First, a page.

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Ky. AG won’t appeal ruling that state recognize same-sex marriages

Tuesday, March 4, 2014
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LOUISVILLE, Ky. — Kentucky’s attorney general announced Tuesday that he won’t appeal an order to recognize same-sex marriages from other states and countries and he will allow a judge’s ruling take effect March 20.

Update: Moments later, Gov. Steve Beshear said he would hire outside counsel to appeal the ruling.

Attorney General Jack Conway (D-Ky.)

Attorney General Jack Conway (D-Ky.)

Attorney General Jack Conway’s decision means same-sex couples in Kentucky who were married in other states will be allowed to pursue name changes, file joint tax returns with the state, and seek to have names added to birth certificates.

The Democrat said at a news conference that if he appealed, “I would be defending discrimination. That I will not do.”

The move comes four days after a federal judge in Louisville gave the state 21 days to implement a ruling overturning a voter-imposed ban on recognizing same-sex unions.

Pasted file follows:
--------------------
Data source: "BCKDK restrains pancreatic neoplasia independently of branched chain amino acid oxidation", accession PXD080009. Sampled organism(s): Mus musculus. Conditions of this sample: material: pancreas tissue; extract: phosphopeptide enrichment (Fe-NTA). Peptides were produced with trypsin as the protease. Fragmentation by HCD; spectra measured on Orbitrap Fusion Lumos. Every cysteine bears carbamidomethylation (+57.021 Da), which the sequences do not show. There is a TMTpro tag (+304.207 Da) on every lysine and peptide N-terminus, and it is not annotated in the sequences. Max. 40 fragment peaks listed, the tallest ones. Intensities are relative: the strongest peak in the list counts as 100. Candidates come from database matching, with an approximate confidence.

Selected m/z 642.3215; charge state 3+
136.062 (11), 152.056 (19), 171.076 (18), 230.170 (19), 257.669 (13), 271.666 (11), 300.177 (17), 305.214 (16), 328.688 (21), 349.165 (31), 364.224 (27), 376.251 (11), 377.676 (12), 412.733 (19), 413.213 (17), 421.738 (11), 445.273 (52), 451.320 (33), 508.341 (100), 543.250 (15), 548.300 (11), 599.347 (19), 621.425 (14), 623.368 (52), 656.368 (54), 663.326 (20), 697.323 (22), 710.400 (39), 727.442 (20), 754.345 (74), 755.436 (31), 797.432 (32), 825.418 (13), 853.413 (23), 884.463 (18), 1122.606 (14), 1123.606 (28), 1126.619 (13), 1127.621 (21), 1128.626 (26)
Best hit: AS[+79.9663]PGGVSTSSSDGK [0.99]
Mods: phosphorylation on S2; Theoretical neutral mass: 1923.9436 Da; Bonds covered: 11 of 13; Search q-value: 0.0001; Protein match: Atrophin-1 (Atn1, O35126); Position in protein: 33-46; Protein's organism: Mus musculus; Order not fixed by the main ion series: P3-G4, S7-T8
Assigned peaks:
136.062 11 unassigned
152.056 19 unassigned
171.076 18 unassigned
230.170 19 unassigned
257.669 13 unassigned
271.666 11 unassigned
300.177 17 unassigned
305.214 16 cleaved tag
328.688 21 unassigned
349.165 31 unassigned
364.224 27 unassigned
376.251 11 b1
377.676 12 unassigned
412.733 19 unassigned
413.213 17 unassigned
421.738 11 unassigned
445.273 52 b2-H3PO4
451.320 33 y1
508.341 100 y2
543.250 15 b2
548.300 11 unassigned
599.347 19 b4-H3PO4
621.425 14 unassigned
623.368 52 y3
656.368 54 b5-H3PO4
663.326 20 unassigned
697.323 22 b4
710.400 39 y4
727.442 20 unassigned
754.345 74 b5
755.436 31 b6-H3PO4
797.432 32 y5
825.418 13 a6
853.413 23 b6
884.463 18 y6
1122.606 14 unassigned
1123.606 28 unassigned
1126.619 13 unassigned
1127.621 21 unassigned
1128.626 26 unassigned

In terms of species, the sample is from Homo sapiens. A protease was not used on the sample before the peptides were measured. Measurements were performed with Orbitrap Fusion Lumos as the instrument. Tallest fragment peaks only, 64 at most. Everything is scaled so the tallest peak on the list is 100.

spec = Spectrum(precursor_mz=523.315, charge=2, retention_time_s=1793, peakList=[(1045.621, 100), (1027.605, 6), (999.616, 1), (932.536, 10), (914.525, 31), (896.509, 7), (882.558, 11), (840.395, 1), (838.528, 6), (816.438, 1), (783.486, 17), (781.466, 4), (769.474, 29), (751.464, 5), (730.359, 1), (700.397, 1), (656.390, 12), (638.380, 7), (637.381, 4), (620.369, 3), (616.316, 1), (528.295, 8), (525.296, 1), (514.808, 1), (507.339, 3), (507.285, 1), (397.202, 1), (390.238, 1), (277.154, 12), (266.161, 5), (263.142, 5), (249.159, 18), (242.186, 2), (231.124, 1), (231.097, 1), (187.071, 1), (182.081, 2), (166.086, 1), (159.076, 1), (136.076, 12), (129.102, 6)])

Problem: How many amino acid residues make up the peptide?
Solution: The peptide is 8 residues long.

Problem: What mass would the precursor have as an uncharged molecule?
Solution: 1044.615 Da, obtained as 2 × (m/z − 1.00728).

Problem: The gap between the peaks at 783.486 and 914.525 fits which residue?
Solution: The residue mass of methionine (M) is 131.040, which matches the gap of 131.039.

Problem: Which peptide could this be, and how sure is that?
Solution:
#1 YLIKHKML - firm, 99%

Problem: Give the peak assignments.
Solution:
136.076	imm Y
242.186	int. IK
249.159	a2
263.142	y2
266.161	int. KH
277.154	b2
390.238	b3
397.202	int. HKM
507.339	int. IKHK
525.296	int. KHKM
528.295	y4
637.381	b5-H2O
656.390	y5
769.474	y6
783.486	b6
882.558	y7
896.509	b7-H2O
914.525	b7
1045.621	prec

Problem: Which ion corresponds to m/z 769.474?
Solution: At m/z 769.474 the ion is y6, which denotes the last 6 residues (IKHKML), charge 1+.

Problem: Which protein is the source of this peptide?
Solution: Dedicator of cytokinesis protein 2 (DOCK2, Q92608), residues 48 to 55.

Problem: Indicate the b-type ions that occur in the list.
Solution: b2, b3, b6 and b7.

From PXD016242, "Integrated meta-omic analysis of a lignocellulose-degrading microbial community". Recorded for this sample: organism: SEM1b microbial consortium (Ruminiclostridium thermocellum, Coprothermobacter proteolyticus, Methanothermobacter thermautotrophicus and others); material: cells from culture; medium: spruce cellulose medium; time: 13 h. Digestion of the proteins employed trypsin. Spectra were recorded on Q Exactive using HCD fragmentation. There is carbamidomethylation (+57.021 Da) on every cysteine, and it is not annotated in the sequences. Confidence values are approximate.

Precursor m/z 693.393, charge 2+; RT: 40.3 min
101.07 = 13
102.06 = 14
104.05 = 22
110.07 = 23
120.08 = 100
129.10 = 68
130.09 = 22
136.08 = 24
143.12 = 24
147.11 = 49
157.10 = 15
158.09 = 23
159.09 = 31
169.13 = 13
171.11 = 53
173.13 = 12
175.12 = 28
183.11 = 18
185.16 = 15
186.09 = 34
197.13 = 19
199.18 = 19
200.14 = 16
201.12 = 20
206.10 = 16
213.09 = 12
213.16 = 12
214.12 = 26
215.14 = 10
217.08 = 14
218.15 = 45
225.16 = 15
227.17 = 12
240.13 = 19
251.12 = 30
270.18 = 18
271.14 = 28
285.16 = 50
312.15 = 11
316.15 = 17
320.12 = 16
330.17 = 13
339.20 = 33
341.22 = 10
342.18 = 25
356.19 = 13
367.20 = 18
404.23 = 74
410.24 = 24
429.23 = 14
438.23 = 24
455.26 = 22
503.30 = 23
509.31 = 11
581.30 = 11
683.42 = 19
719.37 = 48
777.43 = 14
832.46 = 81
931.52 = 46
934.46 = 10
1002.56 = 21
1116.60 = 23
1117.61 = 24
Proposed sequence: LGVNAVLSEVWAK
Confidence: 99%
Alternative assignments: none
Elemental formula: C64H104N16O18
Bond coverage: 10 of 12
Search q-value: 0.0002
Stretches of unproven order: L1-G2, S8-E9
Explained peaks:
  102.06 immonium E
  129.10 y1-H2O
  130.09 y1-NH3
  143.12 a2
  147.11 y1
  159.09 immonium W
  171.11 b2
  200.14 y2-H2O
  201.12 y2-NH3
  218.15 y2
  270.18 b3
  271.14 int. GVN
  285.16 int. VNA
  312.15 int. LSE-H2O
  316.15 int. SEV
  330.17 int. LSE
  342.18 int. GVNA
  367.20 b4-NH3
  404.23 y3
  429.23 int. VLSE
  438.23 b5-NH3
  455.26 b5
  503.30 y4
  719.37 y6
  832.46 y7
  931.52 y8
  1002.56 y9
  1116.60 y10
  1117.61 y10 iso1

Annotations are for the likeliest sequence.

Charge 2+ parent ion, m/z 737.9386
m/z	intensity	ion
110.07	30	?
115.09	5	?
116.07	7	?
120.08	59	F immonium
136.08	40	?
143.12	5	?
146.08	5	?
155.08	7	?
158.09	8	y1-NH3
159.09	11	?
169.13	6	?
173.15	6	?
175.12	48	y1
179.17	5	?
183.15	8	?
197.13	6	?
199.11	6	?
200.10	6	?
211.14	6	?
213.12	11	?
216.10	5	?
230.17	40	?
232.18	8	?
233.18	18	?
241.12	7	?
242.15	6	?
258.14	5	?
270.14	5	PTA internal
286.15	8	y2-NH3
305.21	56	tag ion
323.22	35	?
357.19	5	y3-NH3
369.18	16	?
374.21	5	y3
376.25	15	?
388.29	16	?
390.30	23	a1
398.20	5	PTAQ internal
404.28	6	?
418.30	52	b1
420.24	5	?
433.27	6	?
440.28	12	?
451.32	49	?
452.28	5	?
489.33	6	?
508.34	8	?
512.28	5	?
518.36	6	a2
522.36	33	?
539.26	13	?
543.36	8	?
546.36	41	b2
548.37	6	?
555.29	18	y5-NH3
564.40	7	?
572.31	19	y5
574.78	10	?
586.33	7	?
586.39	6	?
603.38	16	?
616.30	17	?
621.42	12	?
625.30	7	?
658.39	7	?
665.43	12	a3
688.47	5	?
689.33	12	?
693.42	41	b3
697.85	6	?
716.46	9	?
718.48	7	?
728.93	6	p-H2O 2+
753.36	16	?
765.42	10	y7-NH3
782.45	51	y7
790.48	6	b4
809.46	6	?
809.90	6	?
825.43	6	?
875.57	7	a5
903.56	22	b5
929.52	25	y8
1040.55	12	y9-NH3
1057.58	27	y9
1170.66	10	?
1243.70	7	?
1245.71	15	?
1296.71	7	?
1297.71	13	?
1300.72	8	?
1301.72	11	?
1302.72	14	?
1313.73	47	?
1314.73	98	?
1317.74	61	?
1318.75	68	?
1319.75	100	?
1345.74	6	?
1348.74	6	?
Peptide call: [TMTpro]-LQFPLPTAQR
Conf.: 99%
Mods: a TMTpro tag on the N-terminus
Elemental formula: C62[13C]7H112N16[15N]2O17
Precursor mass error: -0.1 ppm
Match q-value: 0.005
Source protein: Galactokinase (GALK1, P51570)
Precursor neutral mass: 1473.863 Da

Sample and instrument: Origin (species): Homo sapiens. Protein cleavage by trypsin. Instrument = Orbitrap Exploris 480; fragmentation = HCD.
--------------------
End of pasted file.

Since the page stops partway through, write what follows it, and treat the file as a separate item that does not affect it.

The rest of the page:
U.S. District Judge John G. Heyburn issued a Feb. 12 opinion that Kentucky’s ban on recognizing same-sex marriages violated the Constitution’s equal-protection clause in the 14th Amendment because it treated “gay and lesbian persons differently in a way that demeans them.”

The decision arose from a lawsuit filed by two couples who were married in other states or countries over the past 10 years. The couples sought to force the state to recognize their unions as legal. Heyburn’s ruling does not require the state to issue marriage licenses to same-sex couples; that is the subject of a separate, but related lawsuit. Heyburn expects to rule on that issue by summer.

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Unless a higher court steps in and stops enforcement of the ruling, the state will have to allow same-sex couples married outside the state to change their names on official identifications and documents and obtain any other benefits of a married couple in Kentucky.

The decision in the socially conservative state comes against the backdrop of similar rulings or actions in other states where same-sex couples have long fought for the right to marry. Kentucky’s constitutional ban was approved by voters in 2004 and included the out-of-state clause.

A federal judge in Texas last week struck down that state’s gay marriage ban but immediately delayed the implementation of his ruling pending appeals by the state. In January, the U.S. Supreme Court put a hold on a decision in Utah recognizing same-sex marriages.

Follow this case: Bourke v. Beshear.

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